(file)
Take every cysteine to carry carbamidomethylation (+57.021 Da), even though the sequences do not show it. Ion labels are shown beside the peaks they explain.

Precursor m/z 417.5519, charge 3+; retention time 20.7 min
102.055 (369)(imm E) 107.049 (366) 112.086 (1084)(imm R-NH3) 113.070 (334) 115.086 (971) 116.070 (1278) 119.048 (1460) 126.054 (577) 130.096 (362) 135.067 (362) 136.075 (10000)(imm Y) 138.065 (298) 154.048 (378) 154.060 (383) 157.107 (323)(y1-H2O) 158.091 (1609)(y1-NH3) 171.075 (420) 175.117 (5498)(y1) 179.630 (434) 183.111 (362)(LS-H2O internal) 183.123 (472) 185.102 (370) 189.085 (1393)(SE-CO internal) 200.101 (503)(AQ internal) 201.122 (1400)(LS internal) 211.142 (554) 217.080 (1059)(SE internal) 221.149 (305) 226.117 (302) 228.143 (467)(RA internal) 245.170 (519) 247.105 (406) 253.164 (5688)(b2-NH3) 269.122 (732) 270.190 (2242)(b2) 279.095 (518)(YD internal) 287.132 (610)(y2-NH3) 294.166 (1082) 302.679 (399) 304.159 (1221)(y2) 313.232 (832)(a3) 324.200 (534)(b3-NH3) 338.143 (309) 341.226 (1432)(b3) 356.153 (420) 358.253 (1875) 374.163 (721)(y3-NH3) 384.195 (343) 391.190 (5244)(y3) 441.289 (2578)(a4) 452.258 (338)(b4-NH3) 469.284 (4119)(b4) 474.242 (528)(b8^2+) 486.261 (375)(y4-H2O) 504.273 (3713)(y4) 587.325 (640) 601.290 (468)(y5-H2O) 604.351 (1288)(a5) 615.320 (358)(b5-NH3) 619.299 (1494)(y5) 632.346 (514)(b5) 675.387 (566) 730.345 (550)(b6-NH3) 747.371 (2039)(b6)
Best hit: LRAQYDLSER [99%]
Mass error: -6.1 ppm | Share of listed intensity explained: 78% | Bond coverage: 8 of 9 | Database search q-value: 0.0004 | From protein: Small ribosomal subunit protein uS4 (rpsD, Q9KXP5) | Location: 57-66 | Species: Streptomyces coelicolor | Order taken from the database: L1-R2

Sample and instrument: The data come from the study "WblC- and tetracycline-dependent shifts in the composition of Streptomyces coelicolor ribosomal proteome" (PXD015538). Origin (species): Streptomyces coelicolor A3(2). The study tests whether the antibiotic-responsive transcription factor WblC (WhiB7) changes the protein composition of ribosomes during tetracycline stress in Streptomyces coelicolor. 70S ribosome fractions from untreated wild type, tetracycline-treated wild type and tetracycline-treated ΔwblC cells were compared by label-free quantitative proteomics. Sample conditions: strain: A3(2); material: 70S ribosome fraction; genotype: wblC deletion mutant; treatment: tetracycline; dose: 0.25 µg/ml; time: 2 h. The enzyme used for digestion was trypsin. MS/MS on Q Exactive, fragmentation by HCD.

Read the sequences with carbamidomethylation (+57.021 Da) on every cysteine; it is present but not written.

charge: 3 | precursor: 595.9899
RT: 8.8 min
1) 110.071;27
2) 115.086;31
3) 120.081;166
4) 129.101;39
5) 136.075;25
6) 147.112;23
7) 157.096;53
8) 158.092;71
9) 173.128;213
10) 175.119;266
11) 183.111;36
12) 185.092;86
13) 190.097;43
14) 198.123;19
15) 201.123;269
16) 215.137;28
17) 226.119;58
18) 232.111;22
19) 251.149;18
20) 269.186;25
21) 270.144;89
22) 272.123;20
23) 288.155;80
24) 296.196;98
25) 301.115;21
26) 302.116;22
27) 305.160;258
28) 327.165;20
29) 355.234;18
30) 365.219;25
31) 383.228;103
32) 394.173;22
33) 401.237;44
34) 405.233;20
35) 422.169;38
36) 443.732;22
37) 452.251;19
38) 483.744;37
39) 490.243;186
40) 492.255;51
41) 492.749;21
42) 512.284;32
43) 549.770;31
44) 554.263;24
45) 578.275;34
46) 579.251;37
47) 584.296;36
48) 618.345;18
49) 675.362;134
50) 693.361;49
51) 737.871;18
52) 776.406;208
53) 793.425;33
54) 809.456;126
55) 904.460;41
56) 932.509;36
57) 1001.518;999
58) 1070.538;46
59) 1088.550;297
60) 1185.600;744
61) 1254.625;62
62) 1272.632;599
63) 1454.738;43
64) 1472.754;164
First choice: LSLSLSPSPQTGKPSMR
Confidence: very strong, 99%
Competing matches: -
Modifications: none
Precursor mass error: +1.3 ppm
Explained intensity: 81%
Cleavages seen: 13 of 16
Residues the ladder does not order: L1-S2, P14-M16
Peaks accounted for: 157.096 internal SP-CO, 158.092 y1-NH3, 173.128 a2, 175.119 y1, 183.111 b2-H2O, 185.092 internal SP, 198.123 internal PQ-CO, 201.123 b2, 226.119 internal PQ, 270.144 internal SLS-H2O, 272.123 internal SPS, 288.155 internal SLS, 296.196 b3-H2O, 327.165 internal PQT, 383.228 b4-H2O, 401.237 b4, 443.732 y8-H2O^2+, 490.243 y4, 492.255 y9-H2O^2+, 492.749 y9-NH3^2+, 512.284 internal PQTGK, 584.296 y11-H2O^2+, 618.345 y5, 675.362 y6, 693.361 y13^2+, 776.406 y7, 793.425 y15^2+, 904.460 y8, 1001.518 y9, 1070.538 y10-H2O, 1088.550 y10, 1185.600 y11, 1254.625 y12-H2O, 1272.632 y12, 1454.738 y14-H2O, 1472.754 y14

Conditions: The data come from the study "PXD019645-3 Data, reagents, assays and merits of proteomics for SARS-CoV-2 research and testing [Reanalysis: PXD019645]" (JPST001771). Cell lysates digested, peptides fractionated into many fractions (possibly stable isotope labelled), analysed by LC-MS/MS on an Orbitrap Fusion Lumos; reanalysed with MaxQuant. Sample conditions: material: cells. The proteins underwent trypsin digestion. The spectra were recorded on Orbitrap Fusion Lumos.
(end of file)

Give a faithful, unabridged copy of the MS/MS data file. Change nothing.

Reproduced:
Take every cysteine to carry carbamidomethylation (+57.021 Da), even though the sequences do not show it. Ion labels are shown beside the peaks they explain.

Precursor m/z 417.5519, charge 3+; retention time 20.7 min
102.055 (369)(imm E) 107.049 (366) 112.086 (1084)(imm R-NH3) 113.070 (334) 115.086 (971) 116.070 (1278) 119.048 (1460) 126.054 (577) 130.096 (362) 135.067 (362) 136.075 (10000)(imm Y) 138.065 (298) 154.048 (378) 154.060 (383) 157.107 (323)(y1-H2O) 158.091 (1609)(y1-NH3) 171.075 (420) 175.117 (5498)(y1) 179.630 (434) 183.111 (362)(LS-H2O internal) 183.123 (472) 185.102 (370) 189.085 (1393)(SE-CO internal) 200.101 (503)(AQ internal) 201.122 (1400)(LS internal) 211.142 (554) 217.080 (1059)(SE internal) 221.149 (305) 226.117 (302) 228.143 (467)(RA internal) 245.170 (519) 247.105 (406) 253.164 (5688)(b2-NH3) 269.122 (732) 270.190 (2242)(b2) 279.095 (518)(YD internal) 287.132 (610)(y2-NH3) 294.166 (1082) 302.679 (399) 304.159 (1221)(y2) 313.232 (832)(a3) 324.200 (534)(b3-NH3) 338.143 (309) 341.226 (1432)(b3) 356.153 (420) 358.253 (1875) 374.163 (721)(y3-NH3) 384.195 (343) 391.190 (5244)(y3) 441.289 (2578)(a4) 452.258 (338)(b4-NH3) 469.284 (4119)(b4) 474.242 (528)(b8^2+) 486.261 (375)(y4-H2O) 504.273 (3713)(y4) 587.325 (640) 601.290 (468)(y5-H2O) 604.351 (1288)(a5) 615.320 (358)(b5-NH3) 619.299 (1494)(y5) 632.346 (514)(b5) 675.387 (566) 730.345 (550)(b6-NH3) 747.371 (2039)(b6)
Best hit: LRAQYDLSER [99%]
Mass error: -6.1 ppm | Share of listed intensity explained: 78% | Bond coverage: 8 of 9 | Database search q-value: 0.0004 | From protein: Small ribosomal subunit protein uS4 (rpsD, Q9KXP5) | Location: 57-66 | Species: Streptomyces coelicolor | Order taken from the database: L1-R2

Sample and instrument: The data come from the study "WblC- and tetracycline-dependent shifts in the composition of Streptomyces coelicolor ribosomal proteome" (PXD015538). Origin (species): Streptomyces coelicolor A3(2). The study tests whether the antibiotic-responsive transcription factor WblC (WhiB7) changes the protein composition of ribosomes during tetracycline stress in Streptomyces coelicolor. 70S ribosome fractions from untreated wild type, tetracycline-treated wild type and tetracycline-treated ΔwblC cells were compared by label-free quantitative proteomics. Sample conditions: strain: A3(2); material: 70S ribosome fraction; genotype: wblC deletion mutant; treatment: tetracycline; dose: 0.25 µg/ml; time: 2 h. The enzyme used for digestion was trypsin. MS/MS on Q Exactive, fragmentation by HCD.

Read the sequences with carbamidomethylation (+57.021 Da) on every cysteine; it is present but not written.

charge: 3 | precursor: 595.9899
RT: 8.8 min
1) 110.071;27
2) 115.086;31
3) 120.081;166
4) 129.101;39
5) 136.075;25
6) 147.112;23
7) 157.096;53
8) 158.092;71
9) 173.128;213
10) 175.119;266
11) 183.111;36
12) 185.092;86
13) 190.097;43
14) 198.123;19
15) 201.123;269
16) 215.137;28
17) 226.119;58
18) 232.111;22
19) 251.149;18
20) 269.186;25
21) 270.144;89
22) 272.123;20
23) 288.155;80
24) 296.196;98
25) 301.115;21
26) 302.116;22
27) 305.160;258
28) 327.165;20
29) 355.234;18
30) 365.219;25
31) 383.228;103
32) 394.173;22
33) 401.237;44
34) 405.233;20
35) 422.169;38
36) 443.732;22
37) 452.251;19
38) 483.744;37
39) 490.243;186
40) 492.255;51
41) 492.749;21
42) 512.284;32
43) 549.770;31
44) 554.263;24
45) 578.275;34
46) 579.251;37
47) 584.296;36
48) 618.345;18
49) 675.362;134
50) 693.361;49
51) 737.871;18
52) 776.406;208
53) 793.425;33
54) 809.456;126
55) 904.460;41
56) 932.509;36
57) 1001.518;999
58) 1070.538;46
59) 1088.550;297
60) 1185.600;744
61) 1254.625;62
62) 1272.632;599
63) 1454.738;43
64) 1472.754;164
First choice: LSLSLSPSPQTGKPSMR
Confidence: very strong, 99%
Competing matches: -
Modifications: none
Precursor mass error: +1.3 ppm
Explained intensity: 81%
Cleavages seen: 13 of 16
Residues the ladder does not order: L1-S2, P14-M16
Peaks accounted for: 157.096 internal SP-CO, 158.092 y1-NH3, 173.128 a2, 175.119 y1, 183.111 b2-H2O, 185.092 internal SP, 198.123 internal PQ-CO, 201.123 b2, 226.119 internal PQ, 270.144 internal SLS-H2O, 272.123 internal SPS, 288.155 internal SLS, 296.196 b3-H2O, 327.165 internal PQT, 383.228 b4-H2O, 401.237 b4, 443.732 y8-H2O^2+, 490.243 y4, 492.255 y9-H2O^2+, 492.749 y9-NH3^2+, 512.284 internal PQTGK, 584.296 y11-H2O^2+, 618.345 y5, 675.362 y6, 693.361 y13^2+, 776.406 y7, 793.425 y15^2+, 904.460 y8, 1001.518 y9, 1070.538 y10-H2O, 1088.550 y10, 1185.600 y11, 1254.625 y12-H2O, 1272.632 y12, 1454.738 y14-H2O, 1472.754 y14

Conditions: The data come from the study "PXD019645-3 Data, reagents, assays and merits of proteomics for SARS-CoV-2 research and testing [Reanalysis: PXD019645]" (JPST001771). Cell lysates digested, peptides fractionated into many fractions (possibly stable isotope labelled), analysed by LC-MS/MS on an Orbitrap Fusion Lumos; reanalysed with MaxQuant. Sample conditions: material: cells. The proteins underwent trypsin digestion. The spectra were recorded on Orbitrap Fusion Lumos.